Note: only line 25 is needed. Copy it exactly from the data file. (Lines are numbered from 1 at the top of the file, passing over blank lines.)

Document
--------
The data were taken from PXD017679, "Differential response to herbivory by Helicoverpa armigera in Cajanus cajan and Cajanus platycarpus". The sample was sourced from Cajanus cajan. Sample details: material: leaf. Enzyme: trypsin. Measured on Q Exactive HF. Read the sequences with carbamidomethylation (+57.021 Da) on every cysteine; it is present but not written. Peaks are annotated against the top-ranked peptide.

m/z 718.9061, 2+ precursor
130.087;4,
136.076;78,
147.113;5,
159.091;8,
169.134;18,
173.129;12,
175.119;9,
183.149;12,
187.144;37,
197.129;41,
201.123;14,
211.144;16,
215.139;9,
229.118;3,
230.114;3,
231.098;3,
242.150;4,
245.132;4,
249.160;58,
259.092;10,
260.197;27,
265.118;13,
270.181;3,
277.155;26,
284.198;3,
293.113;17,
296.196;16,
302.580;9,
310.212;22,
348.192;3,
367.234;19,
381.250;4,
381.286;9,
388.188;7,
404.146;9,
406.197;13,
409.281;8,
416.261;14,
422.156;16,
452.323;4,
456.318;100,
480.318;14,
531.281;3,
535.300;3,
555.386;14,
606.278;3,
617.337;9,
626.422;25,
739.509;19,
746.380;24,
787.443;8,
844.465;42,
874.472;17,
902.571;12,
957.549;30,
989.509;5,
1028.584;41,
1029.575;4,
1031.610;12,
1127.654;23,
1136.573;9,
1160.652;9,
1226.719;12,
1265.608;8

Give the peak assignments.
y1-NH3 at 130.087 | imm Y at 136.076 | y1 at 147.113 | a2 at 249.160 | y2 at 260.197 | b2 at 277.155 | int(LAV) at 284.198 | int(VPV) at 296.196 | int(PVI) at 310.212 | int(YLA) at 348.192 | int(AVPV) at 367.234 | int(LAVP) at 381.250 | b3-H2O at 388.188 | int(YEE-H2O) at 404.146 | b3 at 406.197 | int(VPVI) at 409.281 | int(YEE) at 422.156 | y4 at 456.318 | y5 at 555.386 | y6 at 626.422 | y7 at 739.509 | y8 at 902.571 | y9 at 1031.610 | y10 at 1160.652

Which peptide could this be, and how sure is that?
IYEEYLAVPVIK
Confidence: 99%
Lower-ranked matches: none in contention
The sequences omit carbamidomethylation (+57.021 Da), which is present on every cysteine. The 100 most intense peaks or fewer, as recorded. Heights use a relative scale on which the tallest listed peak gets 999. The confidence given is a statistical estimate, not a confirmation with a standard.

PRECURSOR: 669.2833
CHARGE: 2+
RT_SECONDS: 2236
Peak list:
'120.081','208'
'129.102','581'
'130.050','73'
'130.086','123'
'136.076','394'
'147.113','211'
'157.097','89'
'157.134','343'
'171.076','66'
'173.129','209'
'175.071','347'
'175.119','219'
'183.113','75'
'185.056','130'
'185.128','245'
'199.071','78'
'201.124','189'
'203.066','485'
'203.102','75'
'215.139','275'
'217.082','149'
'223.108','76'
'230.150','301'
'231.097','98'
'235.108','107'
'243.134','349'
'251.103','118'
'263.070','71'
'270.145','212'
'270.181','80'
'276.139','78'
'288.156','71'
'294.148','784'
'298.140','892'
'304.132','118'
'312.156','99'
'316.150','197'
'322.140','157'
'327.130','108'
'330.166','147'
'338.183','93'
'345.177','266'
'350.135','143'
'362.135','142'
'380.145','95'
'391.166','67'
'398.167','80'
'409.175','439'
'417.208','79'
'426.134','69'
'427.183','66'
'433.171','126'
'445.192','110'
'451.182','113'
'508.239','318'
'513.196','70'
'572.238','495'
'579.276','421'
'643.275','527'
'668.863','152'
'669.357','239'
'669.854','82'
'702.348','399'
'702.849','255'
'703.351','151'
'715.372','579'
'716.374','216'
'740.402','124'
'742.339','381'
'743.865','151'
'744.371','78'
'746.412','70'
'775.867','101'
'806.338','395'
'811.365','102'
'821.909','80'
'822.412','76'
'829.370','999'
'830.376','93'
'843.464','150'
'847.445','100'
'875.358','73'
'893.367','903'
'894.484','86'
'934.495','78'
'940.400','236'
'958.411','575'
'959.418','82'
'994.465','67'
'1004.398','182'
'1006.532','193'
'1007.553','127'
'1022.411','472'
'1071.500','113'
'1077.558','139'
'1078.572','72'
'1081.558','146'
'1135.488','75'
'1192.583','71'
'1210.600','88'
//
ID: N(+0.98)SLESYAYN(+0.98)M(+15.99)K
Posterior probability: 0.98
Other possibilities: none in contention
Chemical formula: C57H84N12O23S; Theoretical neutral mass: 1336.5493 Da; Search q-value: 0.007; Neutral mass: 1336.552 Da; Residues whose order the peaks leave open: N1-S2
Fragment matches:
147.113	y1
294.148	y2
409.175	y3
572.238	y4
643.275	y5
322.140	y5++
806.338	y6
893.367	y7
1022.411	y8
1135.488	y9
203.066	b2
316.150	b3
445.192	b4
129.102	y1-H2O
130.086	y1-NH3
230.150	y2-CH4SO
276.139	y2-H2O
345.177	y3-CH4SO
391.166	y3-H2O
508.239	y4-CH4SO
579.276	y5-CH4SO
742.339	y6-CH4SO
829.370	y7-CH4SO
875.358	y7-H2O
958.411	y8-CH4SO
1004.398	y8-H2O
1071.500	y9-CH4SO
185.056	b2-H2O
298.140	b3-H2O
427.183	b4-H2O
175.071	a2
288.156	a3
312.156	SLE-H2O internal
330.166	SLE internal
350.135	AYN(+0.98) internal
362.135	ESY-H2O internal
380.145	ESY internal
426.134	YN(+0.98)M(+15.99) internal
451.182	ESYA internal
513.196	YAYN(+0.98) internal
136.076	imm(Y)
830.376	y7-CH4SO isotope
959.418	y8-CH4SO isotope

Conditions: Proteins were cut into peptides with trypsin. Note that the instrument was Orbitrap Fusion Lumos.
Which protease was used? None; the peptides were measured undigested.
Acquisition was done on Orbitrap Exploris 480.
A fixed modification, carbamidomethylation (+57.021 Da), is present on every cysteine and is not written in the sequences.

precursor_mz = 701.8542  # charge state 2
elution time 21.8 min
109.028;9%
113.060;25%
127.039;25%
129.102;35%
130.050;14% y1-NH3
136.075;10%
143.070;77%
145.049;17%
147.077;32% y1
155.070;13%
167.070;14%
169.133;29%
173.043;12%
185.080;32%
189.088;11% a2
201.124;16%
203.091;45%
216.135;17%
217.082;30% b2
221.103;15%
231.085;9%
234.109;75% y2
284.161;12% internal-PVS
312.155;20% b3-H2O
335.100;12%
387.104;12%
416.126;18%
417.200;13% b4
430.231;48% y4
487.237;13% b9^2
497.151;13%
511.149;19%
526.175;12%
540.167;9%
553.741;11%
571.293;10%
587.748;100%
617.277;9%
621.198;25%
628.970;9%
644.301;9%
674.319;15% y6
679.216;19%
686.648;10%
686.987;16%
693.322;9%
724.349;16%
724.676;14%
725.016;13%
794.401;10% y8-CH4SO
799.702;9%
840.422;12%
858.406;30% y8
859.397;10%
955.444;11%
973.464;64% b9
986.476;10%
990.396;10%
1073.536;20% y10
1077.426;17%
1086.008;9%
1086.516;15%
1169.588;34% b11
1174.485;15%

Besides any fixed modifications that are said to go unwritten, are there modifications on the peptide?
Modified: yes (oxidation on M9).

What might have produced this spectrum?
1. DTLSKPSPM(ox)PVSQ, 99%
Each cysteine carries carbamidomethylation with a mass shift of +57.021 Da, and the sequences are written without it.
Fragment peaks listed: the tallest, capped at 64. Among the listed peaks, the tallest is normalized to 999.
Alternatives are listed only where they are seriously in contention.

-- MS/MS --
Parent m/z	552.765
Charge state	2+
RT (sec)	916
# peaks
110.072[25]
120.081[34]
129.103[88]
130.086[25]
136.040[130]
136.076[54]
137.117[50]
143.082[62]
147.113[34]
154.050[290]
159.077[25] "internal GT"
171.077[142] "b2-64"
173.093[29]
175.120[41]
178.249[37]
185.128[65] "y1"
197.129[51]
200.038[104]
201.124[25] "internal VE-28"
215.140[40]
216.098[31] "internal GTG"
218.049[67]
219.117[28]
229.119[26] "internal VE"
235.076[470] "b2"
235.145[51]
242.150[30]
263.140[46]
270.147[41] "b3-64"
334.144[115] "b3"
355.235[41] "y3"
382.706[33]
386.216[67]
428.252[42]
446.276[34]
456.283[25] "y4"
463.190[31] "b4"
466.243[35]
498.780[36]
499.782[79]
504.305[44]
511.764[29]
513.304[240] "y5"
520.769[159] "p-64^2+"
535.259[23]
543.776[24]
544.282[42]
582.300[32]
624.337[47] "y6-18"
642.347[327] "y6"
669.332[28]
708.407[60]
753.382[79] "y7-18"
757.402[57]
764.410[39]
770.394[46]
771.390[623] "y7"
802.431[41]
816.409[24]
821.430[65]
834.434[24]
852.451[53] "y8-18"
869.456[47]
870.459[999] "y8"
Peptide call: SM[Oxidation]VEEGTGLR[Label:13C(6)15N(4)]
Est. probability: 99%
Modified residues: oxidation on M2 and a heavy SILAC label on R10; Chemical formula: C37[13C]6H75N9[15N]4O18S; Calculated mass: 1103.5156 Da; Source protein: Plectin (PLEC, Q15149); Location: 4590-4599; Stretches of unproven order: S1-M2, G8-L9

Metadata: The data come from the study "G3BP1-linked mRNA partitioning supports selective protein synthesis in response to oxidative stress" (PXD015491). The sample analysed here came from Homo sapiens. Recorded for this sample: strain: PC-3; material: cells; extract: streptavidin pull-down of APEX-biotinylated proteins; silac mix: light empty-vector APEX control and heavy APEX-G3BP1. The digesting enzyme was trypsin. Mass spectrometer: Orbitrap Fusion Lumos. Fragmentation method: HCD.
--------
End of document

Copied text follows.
270.181;3,